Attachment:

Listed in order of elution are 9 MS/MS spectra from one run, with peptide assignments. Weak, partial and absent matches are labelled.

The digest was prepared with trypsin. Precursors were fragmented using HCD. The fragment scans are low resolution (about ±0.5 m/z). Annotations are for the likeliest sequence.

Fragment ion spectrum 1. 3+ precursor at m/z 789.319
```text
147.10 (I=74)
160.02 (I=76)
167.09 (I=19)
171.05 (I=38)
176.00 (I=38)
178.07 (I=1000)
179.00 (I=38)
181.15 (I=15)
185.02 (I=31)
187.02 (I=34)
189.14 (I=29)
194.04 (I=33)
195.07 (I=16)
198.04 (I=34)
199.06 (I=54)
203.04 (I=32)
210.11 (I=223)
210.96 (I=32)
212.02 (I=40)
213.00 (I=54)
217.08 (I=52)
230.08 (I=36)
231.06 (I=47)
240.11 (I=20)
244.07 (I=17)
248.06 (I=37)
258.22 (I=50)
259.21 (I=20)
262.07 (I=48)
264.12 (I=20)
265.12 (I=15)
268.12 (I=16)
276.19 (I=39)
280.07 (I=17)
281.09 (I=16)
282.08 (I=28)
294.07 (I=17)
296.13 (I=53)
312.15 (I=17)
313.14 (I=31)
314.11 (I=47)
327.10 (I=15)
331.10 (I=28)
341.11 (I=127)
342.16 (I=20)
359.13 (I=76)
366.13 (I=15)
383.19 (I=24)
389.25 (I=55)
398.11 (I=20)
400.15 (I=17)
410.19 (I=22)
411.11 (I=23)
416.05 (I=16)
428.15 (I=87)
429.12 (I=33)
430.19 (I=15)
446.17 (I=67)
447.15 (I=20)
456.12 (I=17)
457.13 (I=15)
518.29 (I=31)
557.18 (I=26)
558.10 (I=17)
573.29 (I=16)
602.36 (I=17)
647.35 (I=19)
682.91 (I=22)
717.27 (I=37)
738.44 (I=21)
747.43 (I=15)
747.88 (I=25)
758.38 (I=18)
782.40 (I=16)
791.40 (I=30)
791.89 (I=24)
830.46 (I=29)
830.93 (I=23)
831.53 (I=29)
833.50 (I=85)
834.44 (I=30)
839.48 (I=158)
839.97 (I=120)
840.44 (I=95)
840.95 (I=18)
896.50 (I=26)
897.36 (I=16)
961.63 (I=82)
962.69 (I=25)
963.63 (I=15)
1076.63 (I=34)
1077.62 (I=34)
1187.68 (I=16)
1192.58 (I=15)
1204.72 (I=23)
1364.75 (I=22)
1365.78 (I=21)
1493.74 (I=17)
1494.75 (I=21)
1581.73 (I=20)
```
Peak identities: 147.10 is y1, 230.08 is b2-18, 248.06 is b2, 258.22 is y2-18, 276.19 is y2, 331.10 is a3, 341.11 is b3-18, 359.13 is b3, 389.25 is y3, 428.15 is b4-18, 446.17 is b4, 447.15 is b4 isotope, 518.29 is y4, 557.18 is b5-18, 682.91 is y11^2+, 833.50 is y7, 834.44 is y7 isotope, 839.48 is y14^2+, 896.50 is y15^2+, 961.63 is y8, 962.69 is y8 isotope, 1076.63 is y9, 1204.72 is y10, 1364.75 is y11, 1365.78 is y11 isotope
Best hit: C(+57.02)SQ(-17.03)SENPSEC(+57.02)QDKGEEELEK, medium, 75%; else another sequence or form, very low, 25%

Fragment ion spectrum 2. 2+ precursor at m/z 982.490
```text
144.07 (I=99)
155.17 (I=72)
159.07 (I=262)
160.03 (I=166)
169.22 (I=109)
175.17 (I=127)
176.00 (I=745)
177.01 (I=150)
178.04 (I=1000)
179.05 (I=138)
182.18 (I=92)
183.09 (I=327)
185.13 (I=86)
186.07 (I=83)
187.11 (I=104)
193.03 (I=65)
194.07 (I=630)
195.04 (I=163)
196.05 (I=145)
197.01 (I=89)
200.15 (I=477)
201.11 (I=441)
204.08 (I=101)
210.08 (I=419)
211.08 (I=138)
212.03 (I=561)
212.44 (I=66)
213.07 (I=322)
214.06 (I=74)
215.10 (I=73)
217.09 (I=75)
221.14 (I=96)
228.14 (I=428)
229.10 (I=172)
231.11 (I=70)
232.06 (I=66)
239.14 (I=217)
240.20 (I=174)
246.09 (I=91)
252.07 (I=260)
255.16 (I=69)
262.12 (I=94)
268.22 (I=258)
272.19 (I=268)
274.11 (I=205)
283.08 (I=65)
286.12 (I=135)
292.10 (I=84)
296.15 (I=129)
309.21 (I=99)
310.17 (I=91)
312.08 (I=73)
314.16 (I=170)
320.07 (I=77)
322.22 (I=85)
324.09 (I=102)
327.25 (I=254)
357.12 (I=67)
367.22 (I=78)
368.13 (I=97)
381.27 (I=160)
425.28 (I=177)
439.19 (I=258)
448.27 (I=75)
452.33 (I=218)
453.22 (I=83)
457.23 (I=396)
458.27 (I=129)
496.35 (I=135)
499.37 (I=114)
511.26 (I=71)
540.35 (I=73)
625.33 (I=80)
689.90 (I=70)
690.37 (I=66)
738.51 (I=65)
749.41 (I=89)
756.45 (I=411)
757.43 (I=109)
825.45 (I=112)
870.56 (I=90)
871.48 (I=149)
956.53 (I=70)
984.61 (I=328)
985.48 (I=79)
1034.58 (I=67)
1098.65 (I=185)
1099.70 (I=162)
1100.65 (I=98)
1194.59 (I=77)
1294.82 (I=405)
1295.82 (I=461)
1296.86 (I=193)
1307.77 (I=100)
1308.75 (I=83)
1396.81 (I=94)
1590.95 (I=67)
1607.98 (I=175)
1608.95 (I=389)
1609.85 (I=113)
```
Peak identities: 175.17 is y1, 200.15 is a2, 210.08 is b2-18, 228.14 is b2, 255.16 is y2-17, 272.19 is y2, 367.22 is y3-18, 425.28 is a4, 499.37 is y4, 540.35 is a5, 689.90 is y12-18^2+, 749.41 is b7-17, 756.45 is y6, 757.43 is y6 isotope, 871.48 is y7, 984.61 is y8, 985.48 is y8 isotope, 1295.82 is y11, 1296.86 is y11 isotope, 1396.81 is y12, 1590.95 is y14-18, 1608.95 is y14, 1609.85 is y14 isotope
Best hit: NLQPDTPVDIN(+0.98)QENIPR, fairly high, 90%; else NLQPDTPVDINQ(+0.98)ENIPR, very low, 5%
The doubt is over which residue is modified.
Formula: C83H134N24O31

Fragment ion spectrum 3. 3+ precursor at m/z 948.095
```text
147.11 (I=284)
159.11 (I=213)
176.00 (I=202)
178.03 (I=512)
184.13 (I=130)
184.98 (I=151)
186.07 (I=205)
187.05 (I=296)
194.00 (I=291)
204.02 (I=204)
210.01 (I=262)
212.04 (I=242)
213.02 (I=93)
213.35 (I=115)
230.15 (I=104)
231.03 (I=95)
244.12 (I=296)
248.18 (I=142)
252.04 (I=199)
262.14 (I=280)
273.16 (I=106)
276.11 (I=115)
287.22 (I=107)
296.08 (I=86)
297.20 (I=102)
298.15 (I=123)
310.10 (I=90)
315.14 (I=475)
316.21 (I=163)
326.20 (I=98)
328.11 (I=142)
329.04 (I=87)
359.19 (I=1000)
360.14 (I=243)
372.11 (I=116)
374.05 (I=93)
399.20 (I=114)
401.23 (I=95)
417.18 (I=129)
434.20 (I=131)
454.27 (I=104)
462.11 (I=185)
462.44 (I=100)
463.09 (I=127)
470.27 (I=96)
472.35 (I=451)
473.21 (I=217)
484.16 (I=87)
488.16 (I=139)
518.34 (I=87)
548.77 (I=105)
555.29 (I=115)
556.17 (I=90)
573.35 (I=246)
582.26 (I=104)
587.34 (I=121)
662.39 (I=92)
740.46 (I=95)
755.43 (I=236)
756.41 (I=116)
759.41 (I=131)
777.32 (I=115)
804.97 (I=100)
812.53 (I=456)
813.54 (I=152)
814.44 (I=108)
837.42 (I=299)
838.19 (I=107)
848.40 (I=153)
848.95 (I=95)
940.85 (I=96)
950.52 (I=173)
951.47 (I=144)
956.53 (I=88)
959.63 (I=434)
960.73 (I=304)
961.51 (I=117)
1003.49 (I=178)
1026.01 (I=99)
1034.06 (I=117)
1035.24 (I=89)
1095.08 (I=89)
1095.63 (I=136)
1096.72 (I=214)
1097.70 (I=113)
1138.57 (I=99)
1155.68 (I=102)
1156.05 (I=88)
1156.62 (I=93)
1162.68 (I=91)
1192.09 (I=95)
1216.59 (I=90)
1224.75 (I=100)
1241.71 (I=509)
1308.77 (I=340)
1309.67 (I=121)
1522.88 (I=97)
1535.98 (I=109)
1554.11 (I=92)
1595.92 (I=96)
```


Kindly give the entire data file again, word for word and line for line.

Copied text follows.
Listed in order of elution are 9 MS/MS spectra from one run, with peptide assignments. Weak, partial and absent matches are labelled.

The digest was prepared with trypsin. Precursors were fragmented using HCD. The fragment scans are low resolution (about ±0.5 m/z). Annotations are for the likeliest sequence.

Fragment ion spectrum 1. 3+ precursor at m/z 789.319
```text
147.10 (I=74)
160.02 (I=76)
167.09 (I=19)
171.05 (I=38)
176.00 (I=38)
178.07 (I=1000)
179.00 (I=38)
181.15 (I=15)
185.02 (I=31)
187.02 (I=34)
189.14 (I=29)
194.04 (I=33)
195.07 (I=16)
198.04 (I=34)
199.06 (I=54)
203.04 (I=32)
210.11 (I=223)
210.96 (I=32)
212.02 (I=40)
213.00 (I=54)
217.08 (I=52)
230.08 (I=36)
231.06 (I=47)
240.11 (I=20)
244.07 (I=17)
248.06 (I=37)
258.22 (I=50)
259.21 (I=20)
262.07 (I=48)
264.12 (I=20)
265.12 (I=15)
268.12 (I=16)
276.19 (I=39)
280.07 (I=17)
281.09 (I=16)
282.08 (I=28)
294.07 (I=17)
296.13 (I=53)
312.15 (I=17)
313.14 (I=31)
314.11 (I=47)
327.10 (I=15)
331.10 (I=28)
341.11 (I=127)
342.16 (I=20)
359.13 (I=76)
366.13 (I=15)
383.19 (I=24)
389.25 (I=55)
398.11 (I=20)
400.15 (I=17)
410.19 (I=22)
411.11 (I=23)
416.05 (I=16)
428.15 (I=87)
429.12 (I=33)
430.19 (I=15)
446.17 (I=67)
447.15 (I=20)
456.12 (I=17)
457.13 (I=15)
518.29 (I=31)
557.18 (I=26)
558.10 (I=17)
573.29 (I=16)
602.36 (I=17)
647.35 (I=19)
682.91 (I=22)
717.27 (I=37)
738.44 (I=21)
747.43 (I=15)
747.88 (I=25)
758.38 (I=18)
782.40 (I=16)
791.40 (I=30)
791.89 (I=24)
830.46 (I=29)
830.93 (I=23)
831.53 (I=29)
833.50 (I=85)
834.44 (I=30)
839.48 (I=158)
839.97 (I=120)
840.44 (I=95)
840.95 (I=18)
896.50 (I=26)
897.36 (I=16)
961.63 (I=82)
962.69 (I=25)
963.63 (I=15)
1076.63 (I=34)
1077.62 (I=34)
1187.68 (I=16)
1192.58 (I=15)
1204.72 (I=23)
1364.75 (I=22)
1365.78 (I=21)
1493.74 (I=17)
1494.75 (I=21)
1581.73 (I=20)
```
Peak identities: 147.10 is y1, 230.08 is b2-18, 248.06 is b2, 258.22 is y2-18, 276.19 is y2, 331.10 is a3, 341.11 is b3-18, 359.13 is b3, 389.25 is y3, 428.15 is b4-18, 446.17 is b4, 447.15 is b4 isotope, 518.29 is y4, 557.18 is b5-18, 682.91 is y11^2+, 833.50 is y7, 834.44 is y7 isotope, 839.48 is y14^2+, 896.50 is y15^2+, 961.63 is y8, 962.69 is y8 isotope, 1076.63 is y9, 1204.72 is y10, 1364.75 is y11, 1365.78 is y11 isotope
Best hit: C(+57.02)SQ(-17.03)SENPSEC(+57.02)QDKGEEELEK, medium, 75%; else another sequence or form, very low, 25%

Fragment ion spectrum 2. 2+ precursor at m/z 982.490
```text
144.07 (I=99)
155.17 (I=72)
159.07 (I=262)
160.03 (I=166)
169.22 (I=109)
175.17 (I=127)
176.00 (I=745)
177.01 (I=150)
178.04 (I=1000)
179.05 (I=138)
182.18 (I=92)
183.09 (I=327)
185.13 (I=86)
186.07 (I=83)
187.11 (I=104)
193.03 (I=65)
194.07 (I=630)
195.04 (I=163)
196.05 (I=145)
197.01 (I=89)
200.15 (I=477)
201.11 (I=441)
204.08 (I=101)
210.08 (I=419)
211.08 (I=138)
212.03 (I=561)
212.44 (I=66)
213.07 (I=322)
214.06 (I=74)
215.10 (I=73)
217.09 (I=75)
221.14 (I=96)
228.14 (I=428)
229.10 (I=172)
231.11 (I=70)
232.06 (I=66)
239.14 (I=217)
240.20 (I=174)
246.09 (I=91)
252.07 (I=260)
255.16 (I=69)
262.12 (I=94)
268.22 (I=258)
272.19 (I=268)
274.11 (I=205)
283.08 (I=65)
286.12 (I=135)
292.10 (I=84)
296.15 (I=129)
309.21 (I=99)
310.17 (I=91)
312.08 (I=73)
314.16 (I=170)
320.07 (I=77)
322.22 (I=85)
324.09 (I=102)
327.25 (I=254)
357.12 (I=67)
367.22 (I=78)
368.13 (I=97)
381.27 (I=160)
425.28 (I=177)
439.19 (I=258)
448.27 (I=75)
452.33 (I=218)
453.22 (I=83)
457.23 (I=396)
458.27 (I=129)
496.35 (I=135)
499.37 (I=114)
511.26 (I=71)
540.35 (I=73)
625.33 (I=80)
689.90 (I=70)
690.37 (I=66)
738.51 (I=65)
749.41 (I=89)
756.45 (I=411)
757.43 (I=109)
825.45 (I=112)
870.56 (I=90)
871.48 (I=149)
956.53 (I=70)
984.61 (I=328)
985.48 (I=79)
1034.58 (I=67)
1098.65 (I=185)
1099.70 (I=162)
1100.65 (I=98)
1194.59 (I=77)
1294.82 (I=405)
1295.82 (I=461)
1296.86 (I=193)
1307.77 (I=100)
1308.75 (I=83)
1396.81 (I=94)
1590.95 (I=67)
1607.98 (I=175)
1608.95 (I=389)
1609.85 (I=113)
```
Peak identities: 175.17 is y1, 200.15 is a2, 210.08 is b2-18, 228.14 is b2, 255.16 is y2-17, 272.19 is y2, 367.22 is y3-18, 425.28 is a4, 499.37 is y4, 540.35 is a5, 689.90 is y12-18^2+, 749.41 is b7-17, 756.45 is y6, 757.43 is y6 isotope, 871.48 is y7, 984.61 is y8, 985.48 is y8 isotope, 1295.82 is y11, 1296.86 is y11 isotope, 1396.81 is y12, 1590.95 is y14-18, 1608.95 is y14, 1609.85 is y14 isotope
Best hit: NLQPDTPVDIN(+0.98)QENIPR, fairly high, 90%; else NLQPDTPVDINQ(+0.98)ENIPR, very low, 5%
The doubt is over which residue is modified.
Formula: C83H134N24O31

Fragment ion spectrum 3. 3+ precursor at m/z 948.095
```text
147.11 (I=284)
159.11 (I=213)
176.00 (I=202)
178.03 (I=512)
184.13 (I=130)
184.98 (I=151)
186.07 (I=205)
187.05 (I=296)
194.00 (I=291)
204.02 (I=204)
210.01 (I=262)
212.04 (I=242)
213.02 (I=93)
213.35 (I=115)
230.15 (I=104)
231.03 (I=95)
244.12 (I=296)
248.18 (I=142)
252.04 (I=199)
262.14 (I=280)
273.16 (I=106)
276.11 (I=115)
287.22 (I=107)
296.08 (I=86)
297.20 (I=102)
298.15 (I=123)
310.10 (I=90)
315.14 (I=475)
316.21 (I=163)
326.20 (I=98)
328.11 (I=142)
329.04 (I=87)
359.19 (I=1000)
360.14 (I=243)
372.11 (I=116)
374.05 (I=93)
399.20 (I=114)
401.23 (I=95)
417.18 (I=129)
434.20 (I=131)
454.27 (I=104)
462.11 (I=185)
462.44 (I=100)
463.09 (I=127)
470.27 (I=96)
472.35 (I=451)
473.21 (I=217)
484.16 (I=87)
488.16 (I=139)
518.34 (I=87)
548.77 (I=105)
555.29 (I=115)
556.17 (I=90)
573.35 (I=246)
582.26 (I=104)
587.34 (I=121)
662.39 (I=92)
740.46 (I=95)
755.43 (I=236)
756.41 (I=116)
759.41 (I=131)
777.32 (I=115)
804.97 (I=100)
812.53 (I=456)
813.54 (I=152)
814.44 (I=108)
837.42 (I=299)
838.19 (I=107)
848.40 (I=153)
848.95 (I=95)
940.85 (I=96)
950.52 (I=173)
951.47 (I=144)
956.53 (I=88)
959.63 (I=434)
960.73 (I=304)
961.51 (I=117)
1003.49 (I=178)
1026.01 (I=99)
1034.06 (I=117)
1035.24 (I=89)
1095.08 (I=89)
1095.63 (I=136)
1096.72 (I=214)
1097.70 (I=113)
1138.57 (I=99)
1155.68 (I=102)
1156.05 (I=88)
1156.62 (I=93)
1162.68 (I=91)
1192.09 (I=95)
1216.59 (I=90)
1224.75 (I=100)
1241.71 (I=509)
1308.77 (I=340)
1309.67 (I=121)
1522.88 (I=97)
1535.98 (I=109)
1554.11 (I=92)
1595.92 (I=96)
```